Constitutional ratios of answers to subjective questionnaires. Column 1, 2, and 3 represent cadaveric skulls group, 3D printed skulls group, and atlas group, respectively. The darker the color is, the higher agreement to the statements in questionnaire. Detailed questions of subjective questionnaire shown in Table 1.
Constitutional ratios of evaluation to 3D-printed skulls. The darker the color is, the higher agreement to the statements in questionnaire. Detailed questions of subjective questionnaire shown in Table 1.
Learning anatomy from cadaveric dissection is common in traditional medical education. However, increasing ethical concerns prevent some pre-clinical students from obtaining adequate experience based on cadaveric dissection1. 3D printing can serve as an ideal complement to cadaver studies, to avoid challenges involving specimen acquisition, sanitation and ethics. 3D printing is a cost-effective and convenient tool. Nevertheless, most of the available 3D printed products have not been supported by strong evidence for teaching. RCT data comparing 3D prints with cadaveric applications in anatomy education are limited13,14,15.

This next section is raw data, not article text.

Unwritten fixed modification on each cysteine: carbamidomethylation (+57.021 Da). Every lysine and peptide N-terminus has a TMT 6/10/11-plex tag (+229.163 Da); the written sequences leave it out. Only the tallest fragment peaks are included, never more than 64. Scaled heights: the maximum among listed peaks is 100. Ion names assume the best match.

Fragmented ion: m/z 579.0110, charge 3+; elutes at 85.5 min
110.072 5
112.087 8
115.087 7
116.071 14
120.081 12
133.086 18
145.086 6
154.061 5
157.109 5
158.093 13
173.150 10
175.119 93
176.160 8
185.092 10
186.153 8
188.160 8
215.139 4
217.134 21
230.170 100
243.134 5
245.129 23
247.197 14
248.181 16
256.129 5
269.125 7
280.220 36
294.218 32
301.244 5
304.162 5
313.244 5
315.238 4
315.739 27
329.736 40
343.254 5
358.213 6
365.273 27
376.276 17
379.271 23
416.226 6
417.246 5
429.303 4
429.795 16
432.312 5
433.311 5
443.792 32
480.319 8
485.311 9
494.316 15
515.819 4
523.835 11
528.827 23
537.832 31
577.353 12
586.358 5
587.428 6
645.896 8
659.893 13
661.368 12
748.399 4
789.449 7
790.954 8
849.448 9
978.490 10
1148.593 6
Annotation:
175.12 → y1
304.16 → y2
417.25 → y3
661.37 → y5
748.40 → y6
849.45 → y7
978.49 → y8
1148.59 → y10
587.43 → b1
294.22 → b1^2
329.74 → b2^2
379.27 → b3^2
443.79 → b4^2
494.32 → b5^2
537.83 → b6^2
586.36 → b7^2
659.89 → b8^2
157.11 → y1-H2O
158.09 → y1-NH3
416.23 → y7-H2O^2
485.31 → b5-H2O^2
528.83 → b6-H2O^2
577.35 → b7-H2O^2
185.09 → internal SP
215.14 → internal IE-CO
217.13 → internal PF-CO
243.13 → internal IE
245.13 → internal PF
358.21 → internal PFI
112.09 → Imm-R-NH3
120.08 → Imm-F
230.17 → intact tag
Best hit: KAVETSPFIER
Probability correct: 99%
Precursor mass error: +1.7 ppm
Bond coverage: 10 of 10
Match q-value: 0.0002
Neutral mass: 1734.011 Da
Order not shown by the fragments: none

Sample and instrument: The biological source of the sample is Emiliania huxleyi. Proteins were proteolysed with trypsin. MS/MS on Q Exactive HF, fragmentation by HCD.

All participants attained a basic knowledge of skull anatomy after the study, which suggested that the introductory lectures and group discussions were effective. The post-test total scores showed that the 3D printed model facilitated the learning of skull anatomy compared with traditional atlas and cadaveric skull models. The three groups differ significantly in their ability for structure recognition, while post-test theory test scores were not significantly different, which was possibly because structure recognition questions required the ability to build relations between structures in atlas and reality, the main difficulty in anatomy study, while theory test focused on memorization of theoretical knowledges. With respect to practical learning in anatomy, which is distinct from theoretical knowledge, cadaveric skull and 3D printed skulls were superior in determining spatial relationships and assisting students in quick learning of difficult anatomical structures17, 18. In the study of anatomy, structure recognition outweighs theoretical knowledge, which in turn demonstrates the original intent of the study, to build a 3D skull model to assist learning of sophisticated anatomy structures in a relative cheap, convenient and easily accessible way. Recent studies suggest that in the learning of complicated and detailed structures such as middle ear19, orbital cavity20, multi-component temporal bones21, ventricular structures7 and teeth22, the 3D model played an important role. Medical students, surgeons, and educational experts approved the reliability and utility of models in anatomy and surgical training. Furthermore, three RCTs have been conducted to demonstrate the role of 3D printed models in the study of spinal fractures13, cardiac anatomy14 and hepatic segment anatomy15. Our findings not only provide robust evidence to support the educational efficacy of 3D printed models, but also emphasize their major role as aids to understand and memorize spatial structures practically. 041b061a72